Cathedral Basilica of the Assumption, Cincinnati Ohio (Gothic Revival Architecture)
Architectural photography is a difficult genre with lots of little details that need attention. In my opinion, this kind of imagery relies heavily on geometry, more so than many other genres. Because of this, and because of the limitations of cameras and lenses, it can be tough to bring an architectural image together so that it becomes a piece of art. Because this is a genre that everyone struggles with, let me show you some of my favorite tips and tricks!
In architectural photography, the composition must be on point. With all of the geometry, the straight lines, there is simply nowhere for compositional flaws to hide. This doesn’t necessarily mean that you must always abide by the Rule of Thirds. In fact, in many architectural photos, you’ll find elements like a staircase or doorway centered.
What it does mean is that you will need to place elements carefully. Think of all the lines in each image before you take the image — the line where the floor meets the walls, where the ceiling meets the walls, where the walls meet each other and so on. Whether you are using the Rule of Thirds or composing by another method, make sure that each prominent element like this fits into the photo in an organized, deliberate way. Where possible, make sure floor and ceiling lines are perfectly horizontal and lines, where walls meet, are perfectly vertical.
Lines are a common theme in architectural photography — an almost inescapable theme, in fact. Leading lines, or lines that draw a viewer’s eye into an image, are especially common.
The first thing that you will want to do when using leading lines is to locate them. Indoors, it might be something like the curve of a stairwell leading up to a balcony, or rows of benches with a path in between that leads the viewer’s eye to the background of the image. Outside, leading lines may look similar, like a road or sidewalk leading to the building you are photographing.
Whatever the leading lines are, your job is to make sure that they have a purpose. If you notice a line that draws your attention from one part of a photograph to another, then make sure that wherever the line draws you to is interesting. Think of it in terms of going on a journey. Whatever is at the end of your route is hopefully worth the trip that you took to get there. Leading lines should be utilized the same way. If you include them, make sure that they lead the viewer on a worthwhile journey.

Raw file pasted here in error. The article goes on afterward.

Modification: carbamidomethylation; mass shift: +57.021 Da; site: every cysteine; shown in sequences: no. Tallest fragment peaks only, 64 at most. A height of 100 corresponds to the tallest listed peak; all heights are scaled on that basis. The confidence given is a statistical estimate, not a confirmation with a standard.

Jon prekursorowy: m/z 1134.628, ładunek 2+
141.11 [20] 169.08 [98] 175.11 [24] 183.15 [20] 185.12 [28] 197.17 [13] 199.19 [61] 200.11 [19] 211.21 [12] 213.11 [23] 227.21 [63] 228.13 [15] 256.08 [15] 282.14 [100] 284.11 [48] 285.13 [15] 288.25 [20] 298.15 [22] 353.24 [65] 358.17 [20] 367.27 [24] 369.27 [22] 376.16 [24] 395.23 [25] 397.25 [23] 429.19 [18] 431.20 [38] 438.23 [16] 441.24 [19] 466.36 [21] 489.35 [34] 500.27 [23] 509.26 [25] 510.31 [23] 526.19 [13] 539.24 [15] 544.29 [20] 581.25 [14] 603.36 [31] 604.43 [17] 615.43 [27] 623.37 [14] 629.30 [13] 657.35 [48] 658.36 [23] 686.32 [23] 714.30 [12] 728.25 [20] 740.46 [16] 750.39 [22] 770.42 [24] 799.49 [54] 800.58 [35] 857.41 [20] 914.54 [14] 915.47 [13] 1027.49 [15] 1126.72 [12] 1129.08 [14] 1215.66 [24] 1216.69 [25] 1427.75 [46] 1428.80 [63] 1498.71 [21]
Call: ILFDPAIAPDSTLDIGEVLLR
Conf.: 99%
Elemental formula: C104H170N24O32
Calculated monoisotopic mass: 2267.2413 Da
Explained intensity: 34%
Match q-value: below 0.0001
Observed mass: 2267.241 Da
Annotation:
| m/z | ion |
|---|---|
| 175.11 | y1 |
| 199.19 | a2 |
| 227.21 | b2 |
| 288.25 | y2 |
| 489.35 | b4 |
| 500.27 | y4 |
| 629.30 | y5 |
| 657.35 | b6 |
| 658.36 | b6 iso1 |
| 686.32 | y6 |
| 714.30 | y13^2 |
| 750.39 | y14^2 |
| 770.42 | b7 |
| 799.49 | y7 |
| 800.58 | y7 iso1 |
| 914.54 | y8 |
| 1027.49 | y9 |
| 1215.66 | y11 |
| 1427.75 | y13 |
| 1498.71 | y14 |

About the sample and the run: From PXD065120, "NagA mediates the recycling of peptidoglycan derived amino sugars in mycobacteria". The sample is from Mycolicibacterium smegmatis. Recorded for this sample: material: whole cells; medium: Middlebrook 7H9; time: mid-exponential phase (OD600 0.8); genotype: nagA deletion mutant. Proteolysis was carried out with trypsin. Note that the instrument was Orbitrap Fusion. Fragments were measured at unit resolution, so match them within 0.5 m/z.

Lines don’t necessarily need to lead viewers through the image. They can be used in a variety of ways, so always be on the lookout for interesting effects that you can accomplish.
As an example, one of my favorite ways to use lines is as a frame. Imagine if you are standing in a cathedral, looking down a long row of pews into a basilica. The pillars arching up into the ceiling provide the perfect frame for the pulpit. Doorways and windows can also be used in this way.
On the outside, look for framing elements like rooflines. Even though they may not frame the entire building, they will still give the building that “framed in” feeling. Roads are another way to accomplish this from the outside. If you happen to be standing in an intersection, you may be able to use those two converging roads to frame the building in from the bottom.
Indoors or outdoors, it is wise to take wide-angle photos whenever you can, even if it means you must crop images later on. There are two good reasons for this. First, wide angle images let you capture a lot more of the details around the edges. This is particularly helpful when you don’t have a great vantage to shoot from. If you can’t back farther away from the room or building that you are photographing, then the wide-angle lens will help you make up for that by giving you a wider view.
Secondly, architectural photography, particularly indoor photography, has a natural tendency to feel cramped, almost like the walls are closing in. In extreme cases, it almost makes you uncomfortable to look at the finished image. Wide angle lenses help to combat this claustrophobic feeling by altering the perspective somewhat. When you take a wide angle shot, the foreground objects will seem a little larger or nearer to the camera, which makes the room feel more open.
The things I have talked about so far apply to outdoor architectural photography as much as they do to indoor photography. However, outdoor photography adds one additional challenge: the weather. If you are able, it helps to plan around the weather, and around sunrise and sunset so that you can get the perfect exposure. By and large, the most common issue is an overexposed sky or underexposed foreground, so by choosing days to photograph according to the weather and the position of the sun in the sky, you can help minimize exposure balance issues.
Sometimes, there is just no help for it — the sky is too bright no matter how well you’ve planned. In these instances, there are a few options you can try. A neutral density filter, if you have one, may help balance the exposure. Alternatively, you could create an HDR (high dynamic range) image by exposing one frame for the building and another for the sky so that you can combine the two later in photo editing software. Or, you could simply use a sky from another photo in your collection as an overlay.
Architectural photography is tough, but the challenges are certainly worthwhile. It is a unique genre in that few other types of photography allow you so much freedom to explore interesting geometry. Practice, and before too long, I am sure you will see the beauty in your architectural photographs!